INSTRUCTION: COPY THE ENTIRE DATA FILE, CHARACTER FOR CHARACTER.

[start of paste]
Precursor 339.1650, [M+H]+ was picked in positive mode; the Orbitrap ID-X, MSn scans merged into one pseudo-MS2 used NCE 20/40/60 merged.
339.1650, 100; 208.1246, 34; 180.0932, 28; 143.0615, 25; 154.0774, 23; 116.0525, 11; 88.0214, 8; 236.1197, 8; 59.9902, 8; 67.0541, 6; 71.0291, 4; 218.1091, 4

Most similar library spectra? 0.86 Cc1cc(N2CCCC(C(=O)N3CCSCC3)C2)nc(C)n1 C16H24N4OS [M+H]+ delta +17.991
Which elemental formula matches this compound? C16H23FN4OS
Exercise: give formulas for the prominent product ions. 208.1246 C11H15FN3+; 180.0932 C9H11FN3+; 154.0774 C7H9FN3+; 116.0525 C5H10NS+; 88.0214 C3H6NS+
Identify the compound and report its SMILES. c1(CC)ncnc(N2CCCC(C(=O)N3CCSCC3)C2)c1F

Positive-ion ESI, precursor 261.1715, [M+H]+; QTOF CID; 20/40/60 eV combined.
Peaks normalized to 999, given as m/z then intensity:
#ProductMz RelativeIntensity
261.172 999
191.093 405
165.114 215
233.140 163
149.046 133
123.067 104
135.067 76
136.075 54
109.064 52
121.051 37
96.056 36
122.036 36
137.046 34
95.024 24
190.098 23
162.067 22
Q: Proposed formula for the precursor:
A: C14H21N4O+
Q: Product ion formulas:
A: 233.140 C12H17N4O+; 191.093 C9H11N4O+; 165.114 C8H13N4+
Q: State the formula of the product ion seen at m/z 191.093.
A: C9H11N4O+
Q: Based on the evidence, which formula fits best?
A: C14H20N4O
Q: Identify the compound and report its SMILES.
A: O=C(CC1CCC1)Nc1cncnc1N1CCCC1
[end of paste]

Precursor 339.1650, [M+H]+ was picked in positive mode; the Orbitrap ID-X, MSn scans merged into one pseudo-MS2 used NCE 20/40/60 merged.
339.1650, 100; 208.1246, 34; 180.0932, 28; 143.0615, 25; 154.0774, 23; 116.0525, 11; 88.0214, 8; 236.1197, 8; 59.9902, 8; 67.0541, 6; 71.0291, 4; 218.1091, 4

Most similar library spectra? 0.86 Cc1cc(N2CCCC(C(=O)N3CCSCC3)C2)nc(C)n1 C16H24N4OS [M+H]+ delta +17.991
Which elemental formula matches this compound? C16H23FN4OS
Exercise: give formulas for the prominent product ions. 208.1246 C11H15FN3+; 180.0932 C9H11FN3+; 154.0774 C7H9FN3+; 116.0525 C5H10NS+; 88.0214 C3H6NS+
Identify the compound and report its SMILES. c1(CC)ncnc(N2CCCC(C(=O)N3CCSCC3)C2)c1F

Positive-ion ESI, precursor 261.1715, [M+H]+; QTOF CID; 20/40/60 eV combined.
Peaks normalized to 999, given as m/z then intensity:
#ProductMz RelativeIntensity
261.172 999
191.093 405
165.114 215
233.140 163
149.046 133
123.067 104
135.067 76
136.075 54
109.064 52
121.051 37
96.056 36
122.036 36
137.046 34
95.024 24
190.098 23
162.067 22
Q: Proposed formula for the precursor:
A: C14H21N4O+
Q: Product ion formulas:
A: 233.140 C12H17N4O+; 191.093 C9H11N4O+; 165.114 C8H13N4+
Q: State the formula of the product ion seen at m/z 191.093.
A: C9H11N4O+
Q: Based on the evidence, which formula fits best?
A: C14H20N4O
Q: Identify the compound and report its SMILES.
A: O=C(CC1CCC1)Nc1cncnc1N1CCCC1